To explore the role of food labeling among low-income families with overweight children.Design:
A longitudinal, qualitative study involving interviews, focus groups, and self-introspections.Setting:
Perth, Western Australia.Participants:
Thirty-seven low-income parents (35 mothers, 2 fathers) of overweight children. Recruitment was performed by a social research company to access low-income parents residing across Perth.Phenomenon of Interest:
Extent to which disadvantaged parents of overweight children engage with nutrition labeling on food products.Analysis:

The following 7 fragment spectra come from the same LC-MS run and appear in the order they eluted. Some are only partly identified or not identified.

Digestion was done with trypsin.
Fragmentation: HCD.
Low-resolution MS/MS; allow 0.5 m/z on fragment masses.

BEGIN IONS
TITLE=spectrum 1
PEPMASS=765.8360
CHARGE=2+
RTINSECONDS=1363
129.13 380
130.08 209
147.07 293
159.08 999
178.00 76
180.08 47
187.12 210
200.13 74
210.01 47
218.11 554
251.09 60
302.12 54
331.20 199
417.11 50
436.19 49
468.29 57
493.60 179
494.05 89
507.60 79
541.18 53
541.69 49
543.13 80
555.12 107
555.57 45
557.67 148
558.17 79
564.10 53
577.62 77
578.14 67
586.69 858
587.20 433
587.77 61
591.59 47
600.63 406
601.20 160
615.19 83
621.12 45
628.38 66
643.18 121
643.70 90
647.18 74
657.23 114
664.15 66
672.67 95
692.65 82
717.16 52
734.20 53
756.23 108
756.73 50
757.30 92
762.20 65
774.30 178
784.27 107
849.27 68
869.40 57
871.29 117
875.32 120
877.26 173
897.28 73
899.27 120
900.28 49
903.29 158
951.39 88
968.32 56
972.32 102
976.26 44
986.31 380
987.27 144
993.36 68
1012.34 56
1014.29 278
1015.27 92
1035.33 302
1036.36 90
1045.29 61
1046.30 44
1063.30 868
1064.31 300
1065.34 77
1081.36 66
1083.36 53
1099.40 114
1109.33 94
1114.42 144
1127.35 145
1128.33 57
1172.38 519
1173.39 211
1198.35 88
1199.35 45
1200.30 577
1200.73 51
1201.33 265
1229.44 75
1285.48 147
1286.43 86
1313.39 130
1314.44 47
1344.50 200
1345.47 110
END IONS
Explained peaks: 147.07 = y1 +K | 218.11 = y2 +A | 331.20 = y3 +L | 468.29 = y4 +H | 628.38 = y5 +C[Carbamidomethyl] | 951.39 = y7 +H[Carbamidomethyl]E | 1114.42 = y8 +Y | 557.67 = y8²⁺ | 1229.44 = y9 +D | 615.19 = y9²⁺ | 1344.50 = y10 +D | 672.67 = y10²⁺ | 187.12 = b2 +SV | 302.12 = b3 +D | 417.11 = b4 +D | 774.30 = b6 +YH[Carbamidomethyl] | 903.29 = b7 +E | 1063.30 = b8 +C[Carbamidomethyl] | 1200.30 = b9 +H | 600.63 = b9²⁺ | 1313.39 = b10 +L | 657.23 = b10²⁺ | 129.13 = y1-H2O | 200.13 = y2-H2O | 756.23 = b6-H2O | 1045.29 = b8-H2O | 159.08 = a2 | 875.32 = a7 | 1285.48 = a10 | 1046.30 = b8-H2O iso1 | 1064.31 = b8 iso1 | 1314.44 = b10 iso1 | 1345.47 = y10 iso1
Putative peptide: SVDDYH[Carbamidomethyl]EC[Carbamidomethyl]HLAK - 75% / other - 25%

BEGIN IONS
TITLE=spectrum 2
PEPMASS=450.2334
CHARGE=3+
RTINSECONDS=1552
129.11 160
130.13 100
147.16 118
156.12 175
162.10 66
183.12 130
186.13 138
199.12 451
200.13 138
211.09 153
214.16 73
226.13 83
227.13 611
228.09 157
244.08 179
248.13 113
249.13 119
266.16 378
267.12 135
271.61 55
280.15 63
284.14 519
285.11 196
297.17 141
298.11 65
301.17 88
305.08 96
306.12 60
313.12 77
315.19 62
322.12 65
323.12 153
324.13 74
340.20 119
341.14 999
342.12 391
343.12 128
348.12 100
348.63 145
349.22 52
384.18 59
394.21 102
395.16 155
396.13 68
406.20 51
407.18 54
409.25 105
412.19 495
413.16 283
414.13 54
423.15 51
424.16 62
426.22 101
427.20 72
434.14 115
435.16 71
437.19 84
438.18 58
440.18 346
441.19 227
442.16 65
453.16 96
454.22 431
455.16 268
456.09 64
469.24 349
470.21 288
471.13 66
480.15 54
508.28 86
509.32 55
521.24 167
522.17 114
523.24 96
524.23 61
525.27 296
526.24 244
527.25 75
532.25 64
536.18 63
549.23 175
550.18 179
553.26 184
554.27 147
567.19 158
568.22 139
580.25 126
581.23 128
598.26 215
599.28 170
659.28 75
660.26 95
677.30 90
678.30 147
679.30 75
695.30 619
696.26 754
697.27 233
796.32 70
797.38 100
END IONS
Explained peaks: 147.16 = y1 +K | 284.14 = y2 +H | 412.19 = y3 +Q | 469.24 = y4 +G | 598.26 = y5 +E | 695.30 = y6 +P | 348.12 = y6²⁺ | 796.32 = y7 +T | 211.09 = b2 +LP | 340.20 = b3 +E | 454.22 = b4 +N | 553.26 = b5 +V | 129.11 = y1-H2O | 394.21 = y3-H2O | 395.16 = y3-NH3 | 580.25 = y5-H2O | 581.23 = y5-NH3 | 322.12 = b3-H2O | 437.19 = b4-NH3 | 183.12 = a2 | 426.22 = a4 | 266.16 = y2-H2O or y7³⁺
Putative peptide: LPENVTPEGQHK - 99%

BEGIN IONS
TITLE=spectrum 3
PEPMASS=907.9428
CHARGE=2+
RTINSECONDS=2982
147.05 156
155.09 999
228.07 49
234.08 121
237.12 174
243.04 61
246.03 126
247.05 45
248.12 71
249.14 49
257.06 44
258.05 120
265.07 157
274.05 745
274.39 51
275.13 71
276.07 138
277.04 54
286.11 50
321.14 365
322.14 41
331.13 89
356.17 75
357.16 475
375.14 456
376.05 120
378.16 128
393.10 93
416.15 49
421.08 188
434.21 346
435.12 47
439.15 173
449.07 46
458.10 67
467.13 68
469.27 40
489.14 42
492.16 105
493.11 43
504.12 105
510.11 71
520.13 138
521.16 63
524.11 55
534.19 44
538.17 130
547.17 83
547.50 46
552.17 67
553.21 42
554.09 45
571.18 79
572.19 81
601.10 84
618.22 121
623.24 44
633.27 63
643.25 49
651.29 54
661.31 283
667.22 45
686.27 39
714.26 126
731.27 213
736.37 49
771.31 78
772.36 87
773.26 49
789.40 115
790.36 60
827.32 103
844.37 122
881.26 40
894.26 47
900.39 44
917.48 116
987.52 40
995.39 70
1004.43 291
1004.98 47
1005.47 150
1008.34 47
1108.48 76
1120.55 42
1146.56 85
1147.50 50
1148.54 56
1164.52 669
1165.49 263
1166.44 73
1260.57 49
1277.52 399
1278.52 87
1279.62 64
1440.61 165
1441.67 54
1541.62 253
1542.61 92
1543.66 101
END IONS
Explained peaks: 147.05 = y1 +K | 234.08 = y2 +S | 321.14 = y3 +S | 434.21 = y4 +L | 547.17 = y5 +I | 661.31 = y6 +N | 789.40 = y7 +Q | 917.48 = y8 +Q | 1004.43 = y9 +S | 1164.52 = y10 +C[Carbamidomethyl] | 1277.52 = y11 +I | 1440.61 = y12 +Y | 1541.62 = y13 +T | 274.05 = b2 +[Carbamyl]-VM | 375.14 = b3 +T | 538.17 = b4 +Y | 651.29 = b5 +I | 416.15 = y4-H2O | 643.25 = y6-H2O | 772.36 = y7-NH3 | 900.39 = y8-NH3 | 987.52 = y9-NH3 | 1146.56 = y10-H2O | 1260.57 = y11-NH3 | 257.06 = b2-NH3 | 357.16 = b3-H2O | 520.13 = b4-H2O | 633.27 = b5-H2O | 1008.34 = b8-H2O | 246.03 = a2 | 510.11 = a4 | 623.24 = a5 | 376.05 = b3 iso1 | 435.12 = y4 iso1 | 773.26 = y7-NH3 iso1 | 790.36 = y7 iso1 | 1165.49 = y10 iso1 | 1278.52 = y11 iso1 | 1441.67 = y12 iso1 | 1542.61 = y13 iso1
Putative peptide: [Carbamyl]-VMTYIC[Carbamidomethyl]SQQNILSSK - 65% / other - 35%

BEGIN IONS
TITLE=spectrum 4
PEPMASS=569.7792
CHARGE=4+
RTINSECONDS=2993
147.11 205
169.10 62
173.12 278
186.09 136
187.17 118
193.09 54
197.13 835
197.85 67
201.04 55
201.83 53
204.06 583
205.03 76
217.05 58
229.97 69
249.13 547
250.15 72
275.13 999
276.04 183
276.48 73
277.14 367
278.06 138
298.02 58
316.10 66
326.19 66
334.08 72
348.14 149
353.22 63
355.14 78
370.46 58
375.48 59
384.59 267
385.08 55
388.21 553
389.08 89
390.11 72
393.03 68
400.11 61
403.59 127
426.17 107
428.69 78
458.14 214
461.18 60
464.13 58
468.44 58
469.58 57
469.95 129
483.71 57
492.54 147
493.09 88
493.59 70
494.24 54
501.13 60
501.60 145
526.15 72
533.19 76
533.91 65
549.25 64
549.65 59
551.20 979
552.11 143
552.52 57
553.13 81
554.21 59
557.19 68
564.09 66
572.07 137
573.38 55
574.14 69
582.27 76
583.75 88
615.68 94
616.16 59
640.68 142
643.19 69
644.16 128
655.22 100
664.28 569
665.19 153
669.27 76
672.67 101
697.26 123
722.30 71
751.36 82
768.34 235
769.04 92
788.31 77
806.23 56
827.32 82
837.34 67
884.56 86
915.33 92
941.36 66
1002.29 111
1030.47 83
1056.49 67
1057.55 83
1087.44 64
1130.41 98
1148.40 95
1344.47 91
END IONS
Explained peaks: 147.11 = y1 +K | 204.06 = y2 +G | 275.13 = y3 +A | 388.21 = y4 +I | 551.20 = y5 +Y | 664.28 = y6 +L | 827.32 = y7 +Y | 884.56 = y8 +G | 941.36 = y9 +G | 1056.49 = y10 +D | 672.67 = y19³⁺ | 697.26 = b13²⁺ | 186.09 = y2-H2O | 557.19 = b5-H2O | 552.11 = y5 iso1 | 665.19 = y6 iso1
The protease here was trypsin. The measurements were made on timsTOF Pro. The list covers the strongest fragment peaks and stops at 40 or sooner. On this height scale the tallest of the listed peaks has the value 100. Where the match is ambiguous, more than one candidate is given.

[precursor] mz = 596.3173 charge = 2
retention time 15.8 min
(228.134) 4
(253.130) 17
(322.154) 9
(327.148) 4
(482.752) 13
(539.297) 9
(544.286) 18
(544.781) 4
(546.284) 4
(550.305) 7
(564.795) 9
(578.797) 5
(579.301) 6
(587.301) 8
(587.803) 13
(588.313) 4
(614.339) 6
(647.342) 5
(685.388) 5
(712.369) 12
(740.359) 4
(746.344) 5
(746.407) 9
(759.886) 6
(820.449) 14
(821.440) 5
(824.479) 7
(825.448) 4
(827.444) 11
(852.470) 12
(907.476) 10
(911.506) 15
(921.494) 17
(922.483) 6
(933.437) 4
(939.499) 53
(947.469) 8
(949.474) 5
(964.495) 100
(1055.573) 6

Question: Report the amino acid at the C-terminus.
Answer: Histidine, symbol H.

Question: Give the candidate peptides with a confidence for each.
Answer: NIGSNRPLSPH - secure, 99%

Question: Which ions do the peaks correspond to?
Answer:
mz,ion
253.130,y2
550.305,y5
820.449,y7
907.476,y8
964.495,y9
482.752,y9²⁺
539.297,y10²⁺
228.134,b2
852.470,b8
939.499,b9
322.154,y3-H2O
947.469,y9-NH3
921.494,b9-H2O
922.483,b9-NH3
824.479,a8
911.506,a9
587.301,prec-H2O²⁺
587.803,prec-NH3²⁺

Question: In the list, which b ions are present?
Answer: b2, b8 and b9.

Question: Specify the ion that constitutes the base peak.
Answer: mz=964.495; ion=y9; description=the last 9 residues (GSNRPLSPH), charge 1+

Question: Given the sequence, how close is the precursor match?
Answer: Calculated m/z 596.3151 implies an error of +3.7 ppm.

Transcripts were imported into NVivo 9 for coding and analysis.Results:
Nutrition labeling had low salience for most study participants when purchasing food for their overweight children. Few recognized that their children had a weight problem, and as such they experienced little motivation to access or use nutrition labeling when purchasing foods for their children. An exception was apparent among some parents who were particularly concerned about food additives and actively interrogated ingredients lists to facilitate avoiding products containing contraindicated additives.Conclusions and Implications:
Policy makers seeking to address obesity through food labeling may need to address low levels of salience among disadvantaged families, who are more likely to suffer weight problems and are thus most in need of effective food labeling.